Just as exposure to animal fur can inflame eczema, it can also add to asthma problems.

Asthma is a common respiratory condition that is normally treated effectively through the use of inhalers. However, the condition can escalate into a full asthma attack, which is very dangerous and can be fatal.

There is a high linkage between people suffering from asthma and eczema and being allergic to animal hair and saliva. While cats and dogs are the most common culprits, asthma sufferers may suffer an allergic reaction to a wide range of animals, including mice, rats, rabbits, and horses.

Regular vacuuming, avoiding excessive skin to fur contact, and choosing animals species that aren't heavy molters may minimize the effects.

However, where animal allergens are contributing to persistent and severe asthma, the best course of action may be to find a new home for your pets.

But even if your pet doesn't have any fur, there are still risks ...

pet turtle in child's hand


With animal hair a common allergen, there may be a temptation to move away altogether from mammals as pets.

A common choice therefore might have been to opt for a tortoise, lizard, or snake. However, these exotic reptilian pets also pose a health hazard, namely the threat of salmonellosis.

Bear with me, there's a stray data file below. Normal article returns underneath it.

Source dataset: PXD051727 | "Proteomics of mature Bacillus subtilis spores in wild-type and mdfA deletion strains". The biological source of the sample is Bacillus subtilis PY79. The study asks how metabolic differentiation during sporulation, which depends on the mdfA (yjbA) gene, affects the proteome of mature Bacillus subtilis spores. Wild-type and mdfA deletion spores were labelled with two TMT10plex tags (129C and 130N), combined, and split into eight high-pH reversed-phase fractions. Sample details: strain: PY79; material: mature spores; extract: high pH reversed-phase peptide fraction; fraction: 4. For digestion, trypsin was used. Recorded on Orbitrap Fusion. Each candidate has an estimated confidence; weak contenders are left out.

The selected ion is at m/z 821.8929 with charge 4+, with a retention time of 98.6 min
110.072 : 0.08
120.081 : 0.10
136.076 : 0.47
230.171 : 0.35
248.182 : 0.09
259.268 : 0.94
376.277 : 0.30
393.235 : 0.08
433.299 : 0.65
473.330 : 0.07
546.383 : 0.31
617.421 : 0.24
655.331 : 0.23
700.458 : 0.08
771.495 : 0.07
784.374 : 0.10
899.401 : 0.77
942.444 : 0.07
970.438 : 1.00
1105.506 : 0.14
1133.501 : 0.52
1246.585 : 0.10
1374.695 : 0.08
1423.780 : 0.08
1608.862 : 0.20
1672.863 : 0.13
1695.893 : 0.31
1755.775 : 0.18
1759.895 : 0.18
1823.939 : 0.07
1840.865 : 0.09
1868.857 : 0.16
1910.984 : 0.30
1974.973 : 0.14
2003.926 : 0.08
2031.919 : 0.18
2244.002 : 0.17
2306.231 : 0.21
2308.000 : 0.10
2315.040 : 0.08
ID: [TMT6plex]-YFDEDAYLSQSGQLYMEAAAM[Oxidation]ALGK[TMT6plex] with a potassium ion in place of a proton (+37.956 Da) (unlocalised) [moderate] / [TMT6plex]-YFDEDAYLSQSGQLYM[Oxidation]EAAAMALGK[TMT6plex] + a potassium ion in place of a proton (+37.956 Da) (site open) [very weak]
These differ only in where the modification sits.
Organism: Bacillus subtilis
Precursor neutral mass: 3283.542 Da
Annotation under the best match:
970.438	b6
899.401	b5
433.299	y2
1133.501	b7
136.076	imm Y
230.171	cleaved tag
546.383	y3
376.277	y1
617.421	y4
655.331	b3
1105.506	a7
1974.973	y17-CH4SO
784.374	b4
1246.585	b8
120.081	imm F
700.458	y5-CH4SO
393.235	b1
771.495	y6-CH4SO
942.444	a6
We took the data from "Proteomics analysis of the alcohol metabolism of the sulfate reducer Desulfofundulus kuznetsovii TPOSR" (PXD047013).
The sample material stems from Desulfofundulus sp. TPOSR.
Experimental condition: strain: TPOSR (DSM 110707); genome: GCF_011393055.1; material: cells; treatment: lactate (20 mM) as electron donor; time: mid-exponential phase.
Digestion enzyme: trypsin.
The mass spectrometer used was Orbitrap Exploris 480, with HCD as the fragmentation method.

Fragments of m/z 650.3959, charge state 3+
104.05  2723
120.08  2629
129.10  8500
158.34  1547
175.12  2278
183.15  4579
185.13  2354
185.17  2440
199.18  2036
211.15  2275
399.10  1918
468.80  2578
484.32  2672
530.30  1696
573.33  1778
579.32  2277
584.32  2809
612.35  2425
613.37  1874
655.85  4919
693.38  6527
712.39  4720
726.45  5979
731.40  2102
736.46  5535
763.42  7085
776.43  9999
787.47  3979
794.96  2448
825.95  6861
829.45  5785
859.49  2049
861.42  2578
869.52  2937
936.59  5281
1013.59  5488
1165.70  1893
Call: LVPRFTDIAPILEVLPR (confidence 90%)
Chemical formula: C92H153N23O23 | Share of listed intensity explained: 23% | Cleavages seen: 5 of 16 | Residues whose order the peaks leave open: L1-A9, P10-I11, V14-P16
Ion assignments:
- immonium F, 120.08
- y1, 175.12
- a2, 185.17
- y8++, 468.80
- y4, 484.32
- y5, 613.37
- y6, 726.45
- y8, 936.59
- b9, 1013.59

Salmonellosis is an infective disease and can be transmitted from more conventional pets such as dogs and cats. With reptiles, the salmonella bacteria can be transmitted directly from their skin and can cause a range of nasty symptoms including vomiting, diarrhea, fever, and dehydration.

Some simple precautions can minimize the risk of infection. For example, it is recommended that reptile owners wash their hands following contact, and that they don't allow children to put the reptiles in their mouth or kiss them!

Last up, Polly want a cracker?

blue macaw parrot

Parrot fever

It's not just four-legged animals that can cause health risks for their human owners.

Parrots are popular pets, much loved for their intelligence and personality. However, birds such as parrots and macaws can pass on an infection called psittacosis. As that's a bit of a mouthful, the disease is often referred to instead as parrot fever.

Parrot fever is a pneumonia caused by the chlamydia bacteria, and typical symptoms include fever, diarrhea, and severe headaches. Although rarely fatal, it can be a serious condition and treatment with antibiotics is often prescribed.

The transmission of the disease from birds to humans is facilitated through handling a sick bird or cleaning its cage.